Was this a case of censorship or religious liberty?

Colleen Flaherty reports at Inside Higher Ed.

Fired Over a Phallus?

During the week, David Hillman was one of the most popular instructors at Saint Mary’s University of Minnesota, attracting students to study Greek and Latin not only through his expertise but his vast knowledge of the peculiarities of the ancient world (he’s written a book on drug use in ancient Rome and Greece, for example). On the weekends, the single dad cleaned Saint Mary’s toilets as a custodian to supplement his $15,000-a-year adjunct’s salary. But now, after three years at the university, he’s out of both jobs. Why? Hillman says he was the subject of vague sexual harassment claims — which he denies — but that the university was looking for any excuse to get rid of him after he ruffled administrative feathers by introducing phallic props into a play.

Hillman was contracted by the Catholic university this fall to translate Seneca’s version of Medea, a story largely about a woman’s revenge on a husband who’s abandoned her for a more politically advantageous marriage. But Hillman — technically the production’s playwright — also highlighted Medea’s undertones about greed, and suggested that cast members deliver admonishing lines about corporate greed while pointing fascina at the audience.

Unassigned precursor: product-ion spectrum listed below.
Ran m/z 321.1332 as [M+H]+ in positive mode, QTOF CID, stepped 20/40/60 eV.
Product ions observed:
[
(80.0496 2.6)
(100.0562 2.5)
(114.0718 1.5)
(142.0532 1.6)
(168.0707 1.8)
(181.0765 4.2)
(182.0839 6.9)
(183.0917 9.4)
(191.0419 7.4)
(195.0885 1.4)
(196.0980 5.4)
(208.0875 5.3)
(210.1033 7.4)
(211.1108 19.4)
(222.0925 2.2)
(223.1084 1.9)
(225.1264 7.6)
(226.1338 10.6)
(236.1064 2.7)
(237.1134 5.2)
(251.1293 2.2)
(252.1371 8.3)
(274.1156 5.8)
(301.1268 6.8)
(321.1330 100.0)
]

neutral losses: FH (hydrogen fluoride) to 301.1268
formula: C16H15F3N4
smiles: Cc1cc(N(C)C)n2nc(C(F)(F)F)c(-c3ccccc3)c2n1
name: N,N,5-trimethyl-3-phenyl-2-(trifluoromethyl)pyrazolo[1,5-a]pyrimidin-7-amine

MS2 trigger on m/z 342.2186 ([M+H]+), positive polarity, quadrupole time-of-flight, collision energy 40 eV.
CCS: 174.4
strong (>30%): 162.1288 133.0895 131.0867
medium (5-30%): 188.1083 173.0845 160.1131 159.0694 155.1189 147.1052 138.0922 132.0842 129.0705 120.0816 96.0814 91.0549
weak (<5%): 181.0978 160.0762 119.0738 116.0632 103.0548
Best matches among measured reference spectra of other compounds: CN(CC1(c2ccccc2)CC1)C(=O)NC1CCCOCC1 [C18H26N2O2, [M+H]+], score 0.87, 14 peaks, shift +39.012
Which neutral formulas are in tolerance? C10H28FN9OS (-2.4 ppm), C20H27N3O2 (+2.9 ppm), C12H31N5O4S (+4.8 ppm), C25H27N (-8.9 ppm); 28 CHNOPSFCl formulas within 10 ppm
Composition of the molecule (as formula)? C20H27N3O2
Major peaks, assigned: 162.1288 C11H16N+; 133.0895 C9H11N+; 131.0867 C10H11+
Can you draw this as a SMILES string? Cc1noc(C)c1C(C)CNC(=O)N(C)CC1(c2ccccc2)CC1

Used in the ancient world in certain rites and to ward off evil, fascina are supposed to embody the divine power of the phallus. In that spirit, the props being prepared for the show looked distinctly like erect penises (one of the props is pictured at right). But they arguably weren’t any more obscene that what one might see, say, wandering around the ruins of Pompeii or, for that matter, flipping through a classics textbook (or even spending a weekend on a college campus).